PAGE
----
-Listen. Even if you don't agree, listen and understand first. Then disagree if necessary and DON'T tie love with agreement... (which might go with the marriage tips as well) or 'goodness' with agreement. There have been lots of times when Jet and I disagree about something, and I think it's important for him to voice and be encouraged to voice his disagreement especially if I 'make' things go the way I want them to be.
5. For reals, do you think you'll ever move back to the PNW? What do you miss most about this area?
Yes. We're planning on it in a two to four year time frame. We want to move back before Jet gets into Kindergarten, mostly because the population here is not kind to minorities, and Asians, here, are definitely in the minority.
I miss good Chinese food, especially GREAT Chinese food. I miss the rain. I miss walking in mists. I miss water. I miss the history and depth of the spiritual life in the NorthWest with its close contact with the people that first lived there. I miss the greenery and life everywhere. I miss the singing of frogs at night. I miss the ocean, the beaches, the skys that dream of rain even when they're blue. I miss oxygen. I miss breathing comfortably all the time. I miss cool summers and winters that are only cold and damp instead of 'you'll die if you're out here unprotected'. I miss the shadows and visual closeness of all the trees. I miss courteous drivers, even if they're slow. I miss lakes that are LAKES, rivers that you can't wade across, mountains you can climb without feeling like your brain is dying of lack of oxygen, and banana slug trails across my garage door. I miss blackberry brambles growing from nothing. I miss alder 'weeds' in my yard. I miss wild salmon for less than $15 a pound, a Dungeness crab at $2.99/lb special, sushi that is to-die-for FRESH, clams I just dug from the sand, and oysters by the dozen. I miss Rovers, Dalia Lounge, Shiro's, I Love Sushi, and the dozens of GREAT restaurants.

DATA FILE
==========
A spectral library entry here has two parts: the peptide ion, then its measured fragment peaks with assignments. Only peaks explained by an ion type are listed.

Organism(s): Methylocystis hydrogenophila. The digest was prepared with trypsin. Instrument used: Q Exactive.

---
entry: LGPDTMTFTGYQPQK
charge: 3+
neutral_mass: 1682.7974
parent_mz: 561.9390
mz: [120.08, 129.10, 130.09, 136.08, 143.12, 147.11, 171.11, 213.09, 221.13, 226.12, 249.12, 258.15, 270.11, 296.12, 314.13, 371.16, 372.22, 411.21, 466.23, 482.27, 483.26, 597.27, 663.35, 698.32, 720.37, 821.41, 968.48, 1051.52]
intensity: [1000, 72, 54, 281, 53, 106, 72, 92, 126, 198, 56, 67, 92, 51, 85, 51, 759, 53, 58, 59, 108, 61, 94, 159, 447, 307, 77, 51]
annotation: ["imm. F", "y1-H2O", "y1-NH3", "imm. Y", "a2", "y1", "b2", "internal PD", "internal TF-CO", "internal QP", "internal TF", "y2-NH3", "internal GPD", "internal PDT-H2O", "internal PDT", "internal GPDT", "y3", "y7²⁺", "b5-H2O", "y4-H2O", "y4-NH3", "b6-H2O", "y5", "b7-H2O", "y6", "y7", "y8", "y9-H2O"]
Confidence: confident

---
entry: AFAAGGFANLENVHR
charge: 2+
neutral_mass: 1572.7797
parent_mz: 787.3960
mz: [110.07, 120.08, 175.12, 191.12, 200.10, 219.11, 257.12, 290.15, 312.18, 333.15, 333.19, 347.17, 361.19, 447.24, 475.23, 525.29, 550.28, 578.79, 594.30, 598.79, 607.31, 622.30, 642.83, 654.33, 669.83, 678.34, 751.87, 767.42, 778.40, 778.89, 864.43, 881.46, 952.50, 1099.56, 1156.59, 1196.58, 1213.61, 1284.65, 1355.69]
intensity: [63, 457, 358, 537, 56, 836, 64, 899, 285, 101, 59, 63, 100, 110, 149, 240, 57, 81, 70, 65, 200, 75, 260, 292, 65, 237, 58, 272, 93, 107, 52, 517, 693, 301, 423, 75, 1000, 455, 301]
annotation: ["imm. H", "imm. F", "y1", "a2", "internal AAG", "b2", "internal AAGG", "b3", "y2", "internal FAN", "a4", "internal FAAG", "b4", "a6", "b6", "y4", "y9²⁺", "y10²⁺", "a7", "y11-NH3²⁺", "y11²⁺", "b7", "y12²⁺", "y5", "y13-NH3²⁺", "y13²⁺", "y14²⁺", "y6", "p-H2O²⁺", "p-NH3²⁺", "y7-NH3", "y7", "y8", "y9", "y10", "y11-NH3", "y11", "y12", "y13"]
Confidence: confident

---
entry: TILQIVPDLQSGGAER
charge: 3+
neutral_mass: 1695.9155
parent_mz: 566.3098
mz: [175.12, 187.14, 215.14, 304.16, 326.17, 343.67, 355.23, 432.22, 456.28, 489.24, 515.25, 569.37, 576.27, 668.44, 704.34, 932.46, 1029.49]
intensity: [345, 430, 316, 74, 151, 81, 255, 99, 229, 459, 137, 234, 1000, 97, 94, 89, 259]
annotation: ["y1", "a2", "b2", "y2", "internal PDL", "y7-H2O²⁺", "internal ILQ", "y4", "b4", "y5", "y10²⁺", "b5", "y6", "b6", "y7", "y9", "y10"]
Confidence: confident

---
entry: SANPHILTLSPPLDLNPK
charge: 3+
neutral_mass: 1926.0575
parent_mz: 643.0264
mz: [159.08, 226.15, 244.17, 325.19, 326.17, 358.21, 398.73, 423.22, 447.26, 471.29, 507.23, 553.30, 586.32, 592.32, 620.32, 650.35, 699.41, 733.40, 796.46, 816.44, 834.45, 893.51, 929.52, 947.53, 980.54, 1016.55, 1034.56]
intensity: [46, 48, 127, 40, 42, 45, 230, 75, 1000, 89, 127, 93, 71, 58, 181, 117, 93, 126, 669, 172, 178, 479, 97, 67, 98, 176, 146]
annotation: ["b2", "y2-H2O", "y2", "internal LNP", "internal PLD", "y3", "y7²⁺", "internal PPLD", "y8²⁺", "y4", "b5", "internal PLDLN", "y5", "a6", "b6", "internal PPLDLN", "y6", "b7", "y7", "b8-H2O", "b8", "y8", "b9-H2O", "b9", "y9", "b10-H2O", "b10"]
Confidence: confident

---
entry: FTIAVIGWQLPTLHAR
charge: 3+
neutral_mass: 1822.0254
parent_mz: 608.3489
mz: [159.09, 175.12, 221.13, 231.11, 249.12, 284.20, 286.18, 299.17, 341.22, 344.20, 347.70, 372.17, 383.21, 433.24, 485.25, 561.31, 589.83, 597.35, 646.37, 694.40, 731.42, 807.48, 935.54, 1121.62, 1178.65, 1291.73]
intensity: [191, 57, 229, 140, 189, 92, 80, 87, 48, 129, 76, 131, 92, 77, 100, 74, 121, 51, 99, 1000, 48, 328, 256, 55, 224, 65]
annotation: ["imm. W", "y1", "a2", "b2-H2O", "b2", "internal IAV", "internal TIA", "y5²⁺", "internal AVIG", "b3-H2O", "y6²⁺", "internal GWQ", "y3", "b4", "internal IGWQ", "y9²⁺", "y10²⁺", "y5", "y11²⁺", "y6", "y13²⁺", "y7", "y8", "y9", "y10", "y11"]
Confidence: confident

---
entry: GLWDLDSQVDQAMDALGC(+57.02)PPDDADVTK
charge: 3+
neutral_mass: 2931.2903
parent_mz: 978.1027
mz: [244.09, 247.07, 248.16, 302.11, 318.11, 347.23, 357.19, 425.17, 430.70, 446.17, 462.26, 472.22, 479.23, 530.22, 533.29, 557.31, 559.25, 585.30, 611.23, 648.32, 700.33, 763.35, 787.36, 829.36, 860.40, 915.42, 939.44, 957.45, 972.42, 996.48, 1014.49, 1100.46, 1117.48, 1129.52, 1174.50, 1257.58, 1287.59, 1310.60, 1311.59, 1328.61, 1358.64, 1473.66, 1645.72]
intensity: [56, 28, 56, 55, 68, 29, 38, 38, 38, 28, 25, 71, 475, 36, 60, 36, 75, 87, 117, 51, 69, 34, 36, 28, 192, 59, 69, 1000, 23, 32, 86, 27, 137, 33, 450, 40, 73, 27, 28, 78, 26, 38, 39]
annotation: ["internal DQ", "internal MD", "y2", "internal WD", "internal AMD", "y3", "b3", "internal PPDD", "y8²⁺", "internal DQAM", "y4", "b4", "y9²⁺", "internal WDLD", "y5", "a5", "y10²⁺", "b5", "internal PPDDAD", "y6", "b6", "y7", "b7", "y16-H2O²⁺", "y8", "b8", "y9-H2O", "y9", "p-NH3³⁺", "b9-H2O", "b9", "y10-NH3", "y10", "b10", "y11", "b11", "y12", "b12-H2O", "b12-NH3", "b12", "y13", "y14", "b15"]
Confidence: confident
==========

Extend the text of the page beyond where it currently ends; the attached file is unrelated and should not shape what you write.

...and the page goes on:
I often think that I look at Colorado with a fist-tight heart, just so that I don't forget how much I love Seattle... which is regrettable. I love the Mexican food here, the chiles, the chocolate, and the people. I still marvel at the wide open sky, the gold gorgeousness of a sunset flooding waves of green-gold grain, at seeing people coming for miles before any car might meet. I love the speed of the freeways, the shotgun attitude to still-cold red lights, and the difference between a California stop and a Colorado stop is that those wimpy Californians TOUCH the brake. I love the rec. centers here. I like the open space, the organic everything, and the ability to easily come in direct contact with the farmers that grow the food here. There's a lot I'll miss here, too. The sunlight is wonderful, though the drought and the lack of green was not. The lamb and beef here are great. And there are still small towns here with small town attitudes, which has their good and bad things, but there are nearly no really *small* communities in Seattle any more. It's just too crowded.
We may move to be in Oregon, along the coast, to get some of the things we really miss and some of the things that we don't... we'll have to see.
But, yeah, for reals, we're moving back.
Questions for kathrynt:
What have you learned from getting married that you didn't know before?
What as the most interesting support case you've done, so far, for Dell?
What kind of work would you most want to do? And the obverse of that, what kind of job would you never, ever in your life want to do?
You get all kinds of cool, serendipitous meetings with people, is there something you'd attribute that to?
What do you love the most about the PNW?